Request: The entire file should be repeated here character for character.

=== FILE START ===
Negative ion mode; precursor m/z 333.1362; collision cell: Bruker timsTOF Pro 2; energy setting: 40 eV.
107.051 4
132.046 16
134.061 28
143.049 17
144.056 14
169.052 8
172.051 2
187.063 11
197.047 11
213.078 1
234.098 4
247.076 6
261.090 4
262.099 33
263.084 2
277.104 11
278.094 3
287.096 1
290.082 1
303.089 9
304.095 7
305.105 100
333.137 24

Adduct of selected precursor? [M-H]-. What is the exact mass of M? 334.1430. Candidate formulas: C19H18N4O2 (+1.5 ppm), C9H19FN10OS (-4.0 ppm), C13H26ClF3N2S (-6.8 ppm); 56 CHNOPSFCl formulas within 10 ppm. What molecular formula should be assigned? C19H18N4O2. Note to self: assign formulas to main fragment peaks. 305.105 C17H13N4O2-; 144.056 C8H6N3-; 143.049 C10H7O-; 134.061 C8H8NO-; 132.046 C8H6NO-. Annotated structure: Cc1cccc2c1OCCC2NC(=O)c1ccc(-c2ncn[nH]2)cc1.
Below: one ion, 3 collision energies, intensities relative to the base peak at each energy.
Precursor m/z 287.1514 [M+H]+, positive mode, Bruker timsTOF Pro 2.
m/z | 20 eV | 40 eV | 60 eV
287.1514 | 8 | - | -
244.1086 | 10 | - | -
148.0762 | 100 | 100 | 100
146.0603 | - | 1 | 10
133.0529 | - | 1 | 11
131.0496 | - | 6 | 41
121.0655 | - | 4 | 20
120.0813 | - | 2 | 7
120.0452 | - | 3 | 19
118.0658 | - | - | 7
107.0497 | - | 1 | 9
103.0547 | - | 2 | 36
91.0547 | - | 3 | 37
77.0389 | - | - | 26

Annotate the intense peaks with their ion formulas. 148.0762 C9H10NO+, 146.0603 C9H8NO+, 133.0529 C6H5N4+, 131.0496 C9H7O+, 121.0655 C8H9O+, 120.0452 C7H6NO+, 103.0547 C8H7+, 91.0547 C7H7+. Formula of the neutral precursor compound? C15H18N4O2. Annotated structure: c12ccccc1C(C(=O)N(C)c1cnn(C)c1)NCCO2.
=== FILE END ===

Negative ion mode; precursor m/z 333.1362; collision cell: Bruker timsTOF Pro 2; energy setting: 40 eV.
107.051 4
132.046 16
134.061 28
143.049 17
144.056 14
169.052 8
172.051 2
187.063 11
197.047 11
213.078 1
234.098 4
247.076 6
261.090 4
262.099 33
263.084 2
277.104 11
278.094 3
287.096 1
290.082 1
303.089 9
304.095 7
305.105 100
333.137 24

Adduct of selected precursor? [M-H]-. What is the exact mass of M? 334.1430. Candidate formulas: C19H18N4O2 (+1.5 ppm), C9H19FN10OS (-4.0 ppm), C13H26ClF3N2S (-6.8 ppm); 56 CHNOPSFCl formulas within 10 ppm. What molecular formula should be assigned? C19H18N4O2. Note to self: assign formulas to main fragment peaks. 305.105 C17H13N4O2-; 144.056 C8H6N3-; 143.049 C10H7O-; 134.061 C8H8NO-; 132.046 C8H6NO-. Annotated structure: Cc1cccc2c1OCCC2NC(=O)c1ccc(-c2ncn[nH]2)cc1.
Below: one ion, 3 collision energies, intensities relative to the base peak at each energy.
Precursor m/z 287.1514 [M+H]+, positive mode, Bruker timsTOF Pro 2.
m/z | 20 eV | 40 eV | 60 eV
287.1514 | 8 | - | -
244.1086 | 10 | - | -
148.0762 | 100 | 100 | 100
146.0603 | - | 1 | 10
133.0529 | - | 1 | 11
131.0496 | - | 6 | 41
121.0655 | - | 4 | 20
120.0813 | - | 2 | 7
120.0452 | - | 3 | 19
118.0658 | - | - | 7
107.0497 | - | 1 | 9
103.0547 | - | 2 | 36
91.0547 | - | 3 | 37
77.0389 | - | - | 26

Annotate the intense peaks with their ion formulas. 148.0762 C9H10NO+, 146.0603 C9H8NO+, 133.0529 C6H5N4+, 131.0496 C9H7O+, 121.0655 C8H9O+, 120.0452 C7H6NO+, 103.0547 C8H7+, 91.0547 C7H7+. Formula of the neutral precursor compound? C15H18N4O2. Annotated structure: c12ccccc1C(C(=O)N(C)c1cnn(C)c1)NCCO2.